Jeremy@Jeremyscott.ca

Month: July 2021

Do You Need To Register For Provincial Sales Taxes?

Jul 20, 2021 by Jeremy

 

Do you need to register for Provincial Sales Tax (PST)? Canada is unique in its administration of sales tax. Not only are there multiple types of sales tax, but the requirements vary from province to province. It is not surprising that many businesses are left wondering which taxes they need to register for, collect, and remit. At Jeremy Scott Law, we offer practical guidance to businesses about which taxes they are subject to and how to ensure they are complying with local rules. With the recent uptick in e-commerce and digital services, rules are constantly changing about what goods are taxed. Call the experienced tax lawyer Jeremy Scott at 902-403-7201 if you would like to discuss whether you need to register for provincial sales taxes, and ensure your legal and financial rights remain protected.

Sales Tax in Canada

In Canada, sales taxes are levied by both the federal government and the provinces. The federal tax, called the Goods and Services Tax (GST) or the Harmonized Sales Tax (HST), is a federal value-added tax. The GST applies across the country, while the HST is in effect only in certain provinces. In British Columbia, Manitoba, and Saskatchewan, there is a separate provincial sales tax called the retail sales tax (RST).

Most of the provinces, excluding Alberta, levy a sales tax, called the Provincial Sales Tax (PST). In some provinces, however, where the HST is in effect, the HST encompasses the provincial sales tax rate, so both the federal and provincial taxes are administered by the Canadian Revenue Agency. These provinces include Ontario, New Brunswick, Nova Scotia, Prince Edward Island, and Newfoundland and Labrador. The goal of the HST is to “harmonize” federal and provincial sales taxes to simplify administration and reduce costs. In reality, however, businesses can face new complications from the varying tax rates across provinces.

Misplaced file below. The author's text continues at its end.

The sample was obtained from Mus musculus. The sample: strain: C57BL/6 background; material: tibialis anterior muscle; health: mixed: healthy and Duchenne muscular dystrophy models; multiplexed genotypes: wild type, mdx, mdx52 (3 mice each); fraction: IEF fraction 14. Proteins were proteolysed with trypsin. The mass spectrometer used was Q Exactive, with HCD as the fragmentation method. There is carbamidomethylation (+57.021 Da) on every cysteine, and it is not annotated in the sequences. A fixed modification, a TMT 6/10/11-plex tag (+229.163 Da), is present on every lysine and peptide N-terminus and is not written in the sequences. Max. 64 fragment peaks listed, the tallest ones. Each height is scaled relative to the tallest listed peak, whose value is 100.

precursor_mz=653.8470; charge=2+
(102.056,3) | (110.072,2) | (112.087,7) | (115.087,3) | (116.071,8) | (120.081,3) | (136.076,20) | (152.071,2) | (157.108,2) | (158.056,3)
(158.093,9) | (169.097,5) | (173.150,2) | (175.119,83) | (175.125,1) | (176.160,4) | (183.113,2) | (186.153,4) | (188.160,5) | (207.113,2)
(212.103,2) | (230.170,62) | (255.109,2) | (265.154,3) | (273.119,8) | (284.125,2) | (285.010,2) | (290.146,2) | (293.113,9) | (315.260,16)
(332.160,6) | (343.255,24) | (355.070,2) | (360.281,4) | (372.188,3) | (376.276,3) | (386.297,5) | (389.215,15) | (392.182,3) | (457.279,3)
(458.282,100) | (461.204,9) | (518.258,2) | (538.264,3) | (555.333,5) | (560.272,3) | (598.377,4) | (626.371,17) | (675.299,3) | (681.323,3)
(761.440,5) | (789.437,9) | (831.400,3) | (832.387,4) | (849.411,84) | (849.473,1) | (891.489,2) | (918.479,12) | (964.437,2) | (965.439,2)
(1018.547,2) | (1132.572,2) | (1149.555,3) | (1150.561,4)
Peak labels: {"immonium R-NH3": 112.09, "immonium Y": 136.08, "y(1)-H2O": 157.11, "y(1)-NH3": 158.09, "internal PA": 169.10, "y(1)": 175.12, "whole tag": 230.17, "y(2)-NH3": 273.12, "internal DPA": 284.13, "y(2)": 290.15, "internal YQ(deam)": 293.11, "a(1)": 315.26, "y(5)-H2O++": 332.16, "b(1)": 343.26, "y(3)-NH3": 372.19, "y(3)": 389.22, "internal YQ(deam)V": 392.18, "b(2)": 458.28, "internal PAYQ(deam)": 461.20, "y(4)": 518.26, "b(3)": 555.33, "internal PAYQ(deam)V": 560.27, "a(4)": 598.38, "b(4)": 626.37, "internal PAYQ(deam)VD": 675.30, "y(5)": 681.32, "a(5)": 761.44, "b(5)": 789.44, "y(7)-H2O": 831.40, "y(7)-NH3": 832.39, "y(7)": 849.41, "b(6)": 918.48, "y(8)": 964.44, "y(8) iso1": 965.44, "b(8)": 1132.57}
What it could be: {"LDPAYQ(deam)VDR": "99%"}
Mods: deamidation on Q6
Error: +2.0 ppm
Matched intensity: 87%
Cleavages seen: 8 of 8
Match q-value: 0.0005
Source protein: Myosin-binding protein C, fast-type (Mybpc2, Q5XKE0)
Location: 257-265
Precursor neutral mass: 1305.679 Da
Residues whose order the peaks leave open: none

Sales Tax by Province

Below is a grid depicting the various tax rates per province or territory.

ProvinceTotal Tax RateTax Type
Alberta5%GST only
British Columbia12%GST & PST
Manitoba12%GST & RST
New Brunswick15%HST
Newfoundland and Labrador15%HST
Northwest Territories5%GST only
Nova Scotia15%HST
Nunavut5%GST only
Ontario13%HST
Prince Edward Island15%HST
Quebec14.975%GST & QST*
Saskatchewan11%GST & PST
Yukon5%GST only

* Quebec’s provincial sales tax is called the Quebec sales tax (QST). Note that Revenu Quebec administers both the QST and the GST/HST when applicable to Quebec businesses.

When Does a Retailer Need to Register for Provincial Sales Tax?

According to the Canadian Revenue Agency, a business must register for the GST/HST when:

  • It makes taxable sales, leases, or other supplies in Canada, and
  • It is not a small supplier

Canadian retailers generally need to register for and collect the GST or HST when their sales exceed $30,000 over one calendar year. However, each province has its own rules regarding eligibility for sales tax. For example, Manitoba’s threshold is only $10,000 of taxable sales, while Saskatchewan has no small seller exemption. Retailers are responsible for complying with all of the requirements of the federal tax and the tax of the province in which it is located.

If a province has adopted the HST, the retailer collects the total tax rate and then remits a proportional amount of the tax to the Canadian Revenue Agency and the appropriate provincial tax agency.